To sever society’s tether from fossil fuels, the development of more efficient catalysts for renewable energy production is a recognized, key step. On surfaces covered by 2D materials, a more detailed picture of the reaction process will greatly enhance our understanding, according to a recent study in ACS Catalysis. Researchers in Sweden have observed the effects of hydrogen and other gas combinations on 2D material graphene during undercover reactions using ambient-pressure XPS at MAX IV’s HIPPIE beamline.
In the field of catalysis research, a relatively new strategy for molecular energy conversion is the use of space-confined catalysis, with undercover catalysis being one example. Scientists are learning that certain catalysts may enable greater control of reactions and perform with exceptional efficiency and potent selectivity when the reaction is carried out ‘undercover’, that is, in a confined molecular space. As with classic catalysis, greater efficiency can facilitate reactions with lower energy requirements and thereby, potentially lowered costs.
Atomic-level measurements with Ambient Pressure X-ray Photoelectron Spectroscopy (APXPS) during an evolving reaction provides knowledge of how all the elements interact. “It is very exciting that just following the spectroscopic signal from graphene we get information about the elements present underneath,” said Virginia Boix, study author and former PhD student at Lund University. “Moreover, because it’s such a strong signal, we can measure it continuously during the reaction, meaning that we can access information about the kinetics of the undercover reaction!”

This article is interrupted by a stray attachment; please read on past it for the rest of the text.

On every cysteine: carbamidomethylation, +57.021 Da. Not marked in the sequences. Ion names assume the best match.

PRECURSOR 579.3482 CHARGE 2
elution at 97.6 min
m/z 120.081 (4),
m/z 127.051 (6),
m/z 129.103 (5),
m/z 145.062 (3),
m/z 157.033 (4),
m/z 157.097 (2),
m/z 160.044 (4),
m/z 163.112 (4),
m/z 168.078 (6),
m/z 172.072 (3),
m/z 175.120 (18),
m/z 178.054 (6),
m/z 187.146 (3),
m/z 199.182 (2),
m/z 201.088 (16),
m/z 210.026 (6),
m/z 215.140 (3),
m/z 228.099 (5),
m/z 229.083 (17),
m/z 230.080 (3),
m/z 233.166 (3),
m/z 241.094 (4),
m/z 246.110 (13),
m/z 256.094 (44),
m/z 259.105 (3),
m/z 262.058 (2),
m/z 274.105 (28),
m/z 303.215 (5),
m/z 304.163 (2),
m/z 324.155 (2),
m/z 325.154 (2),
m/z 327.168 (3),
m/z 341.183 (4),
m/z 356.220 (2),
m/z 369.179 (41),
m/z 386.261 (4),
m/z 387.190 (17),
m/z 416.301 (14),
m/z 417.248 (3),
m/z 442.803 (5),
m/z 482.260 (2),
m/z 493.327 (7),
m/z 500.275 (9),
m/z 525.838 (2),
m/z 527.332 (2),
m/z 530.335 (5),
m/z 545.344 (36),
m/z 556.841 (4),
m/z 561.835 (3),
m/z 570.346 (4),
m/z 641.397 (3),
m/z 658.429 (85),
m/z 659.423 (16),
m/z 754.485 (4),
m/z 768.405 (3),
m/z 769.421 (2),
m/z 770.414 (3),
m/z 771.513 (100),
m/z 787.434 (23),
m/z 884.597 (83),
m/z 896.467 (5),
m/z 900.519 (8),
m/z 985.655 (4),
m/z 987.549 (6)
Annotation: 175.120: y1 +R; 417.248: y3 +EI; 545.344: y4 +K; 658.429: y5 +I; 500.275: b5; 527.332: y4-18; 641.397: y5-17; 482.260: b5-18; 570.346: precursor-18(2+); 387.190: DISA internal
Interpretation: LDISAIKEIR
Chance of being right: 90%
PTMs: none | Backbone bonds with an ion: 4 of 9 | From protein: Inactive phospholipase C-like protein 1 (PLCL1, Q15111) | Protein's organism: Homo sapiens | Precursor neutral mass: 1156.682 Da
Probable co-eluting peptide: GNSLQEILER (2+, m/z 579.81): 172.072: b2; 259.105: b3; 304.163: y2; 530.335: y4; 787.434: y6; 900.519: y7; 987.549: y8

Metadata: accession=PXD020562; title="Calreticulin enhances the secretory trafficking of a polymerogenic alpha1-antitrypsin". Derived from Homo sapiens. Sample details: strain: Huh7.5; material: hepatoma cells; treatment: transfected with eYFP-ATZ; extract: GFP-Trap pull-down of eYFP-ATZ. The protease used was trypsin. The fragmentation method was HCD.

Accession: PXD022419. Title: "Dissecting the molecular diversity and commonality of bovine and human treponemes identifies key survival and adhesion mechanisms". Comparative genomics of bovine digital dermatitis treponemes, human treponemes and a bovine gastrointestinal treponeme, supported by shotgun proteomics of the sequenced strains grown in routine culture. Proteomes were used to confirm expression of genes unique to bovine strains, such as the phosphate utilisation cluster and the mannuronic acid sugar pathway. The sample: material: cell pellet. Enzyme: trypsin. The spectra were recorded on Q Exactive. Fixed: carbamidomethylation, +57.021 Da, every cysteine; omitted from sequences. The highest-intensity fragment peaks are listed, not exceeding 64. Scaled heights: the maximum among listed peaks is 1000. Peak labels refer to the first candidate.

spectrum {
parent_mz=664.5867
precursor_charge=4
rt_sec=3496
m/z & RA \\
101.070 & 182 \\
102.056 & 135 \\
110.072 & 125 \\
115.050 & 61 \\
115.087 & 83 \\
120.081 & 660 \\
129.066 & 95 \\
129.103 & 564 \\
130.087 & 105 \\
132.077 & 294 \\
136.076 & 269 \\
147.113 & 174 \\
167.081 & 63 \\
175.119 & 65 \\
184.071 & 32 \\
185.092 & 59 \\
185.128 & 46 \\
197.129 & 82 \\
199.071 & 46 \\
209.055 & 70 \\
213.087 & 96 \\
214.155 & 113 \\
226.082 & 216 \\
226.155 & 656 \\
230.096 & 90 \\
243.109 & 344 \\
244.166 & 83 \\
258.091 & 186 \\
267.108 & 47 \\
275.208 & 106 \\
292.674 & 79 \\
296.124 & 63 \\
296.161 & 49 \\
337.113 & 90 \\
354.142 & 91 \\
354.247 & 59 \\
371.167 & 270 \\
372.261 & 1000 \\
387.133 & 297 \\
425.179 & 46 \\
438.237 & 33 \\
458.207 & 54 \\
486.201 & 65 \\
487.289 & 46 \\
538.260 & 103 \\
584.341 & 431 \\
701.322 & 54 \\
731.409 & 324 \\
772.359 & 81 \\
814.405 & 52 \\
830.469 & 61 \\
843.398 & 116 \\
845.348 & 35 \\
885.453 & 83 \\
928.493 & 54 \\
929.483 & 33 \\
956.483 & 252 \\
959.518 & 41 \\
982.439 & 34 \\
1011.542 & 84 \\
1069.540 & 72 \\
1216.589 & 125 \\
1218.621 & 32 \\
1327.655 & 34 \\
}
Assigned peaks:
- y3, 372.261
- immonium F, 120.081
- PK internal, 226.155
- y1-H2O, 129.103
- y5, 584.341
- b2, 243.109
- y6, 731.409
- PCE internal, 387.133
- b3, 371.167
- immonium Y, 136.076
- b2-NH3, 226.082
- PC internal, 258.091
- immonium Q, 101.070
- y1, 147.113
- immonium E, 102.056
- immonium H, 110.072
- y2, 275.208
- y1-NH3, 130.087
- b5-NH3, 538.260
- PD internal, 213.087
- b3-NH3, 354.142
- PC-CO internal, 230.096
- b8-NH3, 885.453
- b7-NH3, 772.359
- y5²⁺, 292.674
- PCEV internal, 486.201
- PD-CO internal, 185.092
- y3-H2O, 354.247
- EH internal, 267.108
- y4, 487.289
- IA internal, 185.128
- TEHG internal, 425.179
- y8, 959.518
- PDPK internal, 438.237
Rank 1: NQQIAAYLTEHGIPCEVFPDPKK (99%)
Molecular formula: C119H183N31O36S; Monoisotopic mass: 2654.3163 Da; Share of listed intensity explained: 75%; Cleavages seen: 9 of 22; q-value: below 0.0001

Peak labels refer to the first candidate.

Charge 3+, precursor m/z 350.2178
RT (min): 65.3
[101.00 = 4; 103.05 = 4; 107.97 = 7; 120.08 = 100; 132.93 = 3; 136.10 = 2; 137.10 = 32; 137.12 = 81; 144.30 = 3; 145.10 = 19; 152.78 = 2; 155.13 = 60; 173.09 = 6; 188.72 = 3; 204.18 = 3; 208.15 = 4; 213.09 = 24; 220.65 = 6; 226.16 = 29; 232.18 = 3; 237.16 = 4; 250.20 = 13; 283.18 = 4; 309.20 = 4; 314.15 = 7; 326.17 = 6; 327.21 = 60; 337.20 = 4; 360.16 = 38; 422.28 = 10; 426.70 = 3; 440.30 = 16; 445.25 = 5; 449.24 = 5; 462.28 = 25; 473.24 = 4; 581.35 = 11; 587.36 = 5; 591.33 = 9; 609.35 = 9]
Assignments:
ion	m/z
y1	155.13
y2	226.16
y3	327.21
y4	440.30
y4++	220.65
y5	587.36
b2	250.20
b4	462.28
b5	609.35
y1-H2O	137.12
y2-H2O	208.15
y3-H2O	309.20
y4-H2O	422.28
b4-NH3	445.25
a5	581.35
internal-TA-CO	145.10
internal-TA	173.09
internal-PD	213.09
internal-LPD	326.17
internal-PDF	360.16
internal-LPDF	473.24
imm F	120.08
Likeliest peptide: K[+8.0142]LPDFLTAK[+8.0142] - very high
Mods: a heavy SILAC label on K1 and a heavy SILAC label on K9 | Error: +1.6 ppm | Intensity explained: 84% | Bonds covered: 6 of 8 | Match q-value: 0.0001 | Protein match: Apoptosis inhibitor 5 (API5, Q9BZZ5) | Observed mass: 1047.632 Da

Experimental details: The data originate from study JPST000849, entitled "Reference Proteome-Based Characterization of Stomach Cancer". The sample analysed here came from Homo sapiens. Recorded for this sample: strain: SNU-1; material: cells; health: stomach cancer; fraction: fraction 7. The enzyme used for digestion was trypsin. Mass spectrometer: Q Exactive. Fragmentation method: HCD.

Precursor for success
The research group carried out three trials of gas delivery or reactants, to a confined catalyst, iridium (substrate) placed under flakes of 2D material graphene. They sought to determine what occurs in the model system with the diffusion of gases, hydrogen, oxygen, and carbon monoxide individually and in varied combinations. An important question was, how did the gases disperse to the undercover space? This precursor step is crucial for undercover catalysts to work in a reaction, and therefore a potential roadblock for industrial application if not well understood.
“Fortunately for us this question can be addressed using the unique setup available at HIPPIE beamline,” said Boix. “The gas pulse setup at HIPPIE allows us to control which reactants get in and out the undercover space, and the high intensity [flux] allows us to follow the process in-situ, even under more realistic conditions, for example, millibar pressures.”
The group observed that the gas pulse method works controllably to intercalate (insert) and de-intercalate (remove) molecules to and from the confined space below the graphene flakes. One key finding was that hydrogen and oxygen, and the resulting undercover water formation, can promote the intercalation of larger molecules. In the future, it would be interesting to study reactions using the pulse method with such bigger, more relevant molecules, like CO2 hydrogenation for CO2 capture, explained Boix.